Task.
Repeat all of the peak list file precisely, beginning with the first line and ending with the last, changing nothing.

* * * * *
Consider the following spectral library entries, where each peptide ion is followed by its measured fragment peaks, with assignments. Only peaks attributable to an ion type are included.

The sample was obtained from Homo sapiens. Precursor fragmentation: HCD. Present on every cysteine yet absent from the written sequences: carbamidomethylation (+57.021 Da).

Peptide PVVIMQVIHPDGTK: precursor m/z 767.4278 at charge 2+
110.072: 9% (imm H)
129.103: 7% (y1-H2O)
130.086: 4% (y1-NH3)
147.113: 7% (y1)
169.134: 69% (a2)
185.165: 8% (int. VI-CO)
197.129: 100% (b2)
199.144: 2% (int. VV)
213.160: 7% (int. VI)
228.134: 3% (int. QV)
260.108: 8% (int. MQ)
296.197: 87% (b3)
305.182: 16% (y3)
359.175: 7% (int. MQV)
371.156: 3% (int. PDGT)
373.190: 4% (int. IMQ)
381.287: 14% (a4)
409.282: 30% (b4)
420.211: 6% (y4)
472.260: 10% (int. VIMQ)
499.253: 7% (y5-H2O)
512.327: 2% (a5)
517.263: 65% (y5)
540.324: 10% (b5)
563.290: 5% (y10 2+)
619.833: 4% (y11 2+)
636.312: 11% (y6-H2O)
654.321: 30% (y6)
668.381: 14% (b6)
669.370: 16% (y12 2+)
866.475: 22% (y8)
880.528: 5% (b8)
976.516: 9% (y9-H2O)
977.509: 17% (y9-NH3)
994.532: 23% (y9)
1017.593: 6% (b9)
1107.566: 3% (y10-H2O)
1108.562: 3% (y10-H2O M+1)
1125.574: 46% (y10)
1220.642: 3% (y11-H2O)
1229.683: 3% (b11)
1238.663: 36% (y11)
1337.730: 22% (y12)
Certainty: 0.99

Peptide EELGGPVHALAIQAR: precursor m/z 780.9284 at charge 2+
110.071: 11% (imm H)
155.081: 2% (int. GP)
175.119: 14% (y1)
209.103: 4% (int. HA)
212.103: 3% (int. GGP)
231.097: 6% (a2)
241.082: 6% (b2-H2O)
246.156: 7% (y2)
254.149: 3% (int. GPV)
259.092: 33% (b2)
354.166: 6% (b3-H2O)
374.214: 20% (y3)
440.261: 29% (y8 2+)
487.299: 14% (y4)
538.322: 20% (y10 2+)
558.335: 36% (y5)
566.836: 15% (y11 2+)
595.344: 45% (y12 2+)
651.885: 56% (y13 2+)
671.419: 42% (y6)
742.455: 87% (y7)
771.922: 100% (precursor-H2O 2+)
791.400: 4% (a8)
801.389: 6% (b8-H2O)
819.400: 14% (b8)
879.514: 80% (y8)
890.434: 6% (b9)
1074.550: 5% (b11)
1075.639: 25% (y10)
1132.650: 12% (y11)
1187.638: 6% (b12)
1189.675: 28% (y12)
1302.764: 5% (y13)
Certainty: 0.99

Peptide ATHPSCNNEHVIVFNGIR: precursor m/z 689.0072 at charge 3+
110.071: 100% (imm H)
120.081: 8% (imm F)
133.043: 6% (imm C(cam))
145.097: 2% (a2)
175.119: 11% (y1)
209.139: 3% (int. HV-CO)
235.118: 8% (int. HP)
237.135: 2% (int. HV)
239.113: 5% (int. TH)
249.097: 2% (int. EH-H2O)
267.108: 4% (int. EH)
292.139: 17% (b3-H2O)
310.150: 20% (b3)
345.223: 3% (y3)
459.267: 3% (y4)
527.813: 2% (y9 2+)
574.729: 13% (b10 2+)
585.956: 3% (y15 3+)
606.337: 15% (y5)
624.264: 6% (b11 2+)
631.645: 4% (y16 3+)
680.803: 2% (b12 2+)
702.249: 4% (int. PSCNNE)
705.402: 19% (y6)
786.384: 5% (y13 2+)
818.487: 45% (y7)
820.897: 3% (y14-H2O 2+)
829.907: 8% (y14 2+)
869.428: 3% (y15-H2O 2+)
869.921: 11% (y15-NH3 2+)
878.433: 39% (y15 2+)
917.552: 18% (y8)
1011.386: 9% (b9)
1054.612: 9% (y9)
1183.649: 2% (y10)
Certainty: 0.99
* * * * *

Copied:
Consider the following spectral library entries, where each peptide ion is followed by its measured fragment peaks, with assignments. Only peaks attributable to an ion type are included.

The sample was obtained from Homo sapiens. Precursor fragmentation: HCD. Present on every cysteine yet absent from the written sequences: carbamidomethylation (+57.021 Da).

Peptide PVVIMQVIHPDGTK: precursor m/z 767.4278 at charge 2+
110.072: 9% (imm H)
129.103: 7% (y1-H2O)
130.086: 4% (y1-NH3)
147.113: 7% (y1)
169.134: 69% (a2)
185.165: 8% (int. VI-CO)
197.129: 100% (b2)
199.144: 2% (int. VV)
213.160: 7% (int. VI)
228.134: 3% (int. QV)
260.108: 8% (int. MQ)
296.197: 87% (b3)
305.182: 16% (y3)
359.175: 7% (int. MQV)
371.156: 3% (int. PDGT)
373.190: 4% (int. IMQ)
381.287: 14% (a4)
409.282: 30% (b4)
420.211: 6% (y4)
472.260: 10% (int. VIMQ)
499.253: 7% (y5-H2O)
512.327: 2% (a5)
517.263: 65% (y5)
540.324: 10% (b5)
563.290: 5% (y10 2+)
619.833: 4% (y11 2+)
636.312: 11% (y6-H2O)
654.321: 30% (y6)
668.381: 14% (b6)
669.370: 16% (y12 2+)
866.475: 22% (y8)
880.528: 5% (b8)
976.516: 9% (y9-H2O)
977.509: 17% (y9-NH3)
994.532: 23% (y9)
1017.593: 6% (b9)
1107.566: 3% (y10-H2O)
1108.562: 3% (y10-H2O M+1)
1125.574: 46% (y10)
1220.642: 3% (y11-H2O)
1229.683: 3% (b11)
1238.663: 36% (y11)
1337.730: 22% (y12)
Certainty: 0.99

Peptide EELGGPVHALAIQAR: precursor m/z 780.9284 at charge 2+
110.071: 11% (imm H)
155.081: 2% (int. GP)
175.119: 14% (y1)
209.103: 4% (int. HA)
212.103: 3% (int. GGP)
231.097: 6% (a2)
241.082: 6% (b2-H2O)
246.156: 7% (y2)
254.149: 3% (int. GPV)
259.092: 33% (b2)
354.166: 6% (b3-H2O)
374.214: 20% (y3)
440.261: 29% (y8 2+)
487.299: 14% (y4)
538.322: 20% (y10 2+)
558.335: 36% (y5)
566.836: 15% (y11 2+)
595.344: 45% (y12 2+)
651.885: 56% (y13 2+)
671.419: 42% (y6)
742.455: 87% (y7)
771.922: 100% (precursor-H2O 2+)
791.400: 4% (a8)
801.389: 6% (b8-H2O)
819.400: 14% (b8)
879.514: 80% (y8)
890.434: 6% (b9)
1074.550: 5% (b11)
1075.639: 25% (y10)
1132.650: 12% (y11)
1187.638: 6% (b12)
1189.675: 28% (y12)
1302.764: 5% (y13)
Certainty: 0.99

Peptide ATHPSCNNEHVIVFNGIR: precursor m/z 689.0072 at charge 3+
110.071: 100% (imm H)
120.081: 8% (imm F)
133.043: 6% (imm C(cam))
145.097: 2% (a2)
175.119: 11% (y1)
209.139: 3% (int. HV-CO)
235.118: 8% (int. HP)
237.135: 2% (int. HV)
239.113: 5% (int. TH)
249.097: 2% (int. EH-H2O)
267.108: 4% (int. EH)
292.139: 17% (b3-H2O)
310.150: 20% (b3)
345.223: 3% (y3)
459.267: 3% (y4)
527.813: 2% (y9 2+)
574.729: 13% (b10 2+)
585.956: 3% (y15 3+)
606.337: 15% (y5)
624.264: 6% (b11 2+)
631.645: 4% (y16 3+)
680.803: 2% (b12 2+)
702.249: 4% (int. PSCNNE)
705.402: 19% (y6)
786.384: 5% (y13 2+)
818.487: 45% (y7)
820.897: 3% (y14-H2O 2+)
829.907: 8% (y14 2+)
869.428: 3% (y15-H2O 2+)
869.921: 11% (y15-NH3 2+)
878.433: 39% (y15 2+)
917.552: 18% (y8)
1011.386: 9% (b9)
1054.612: 9% (y9)
1183.649: 2% (y10)
Certainty: 0.99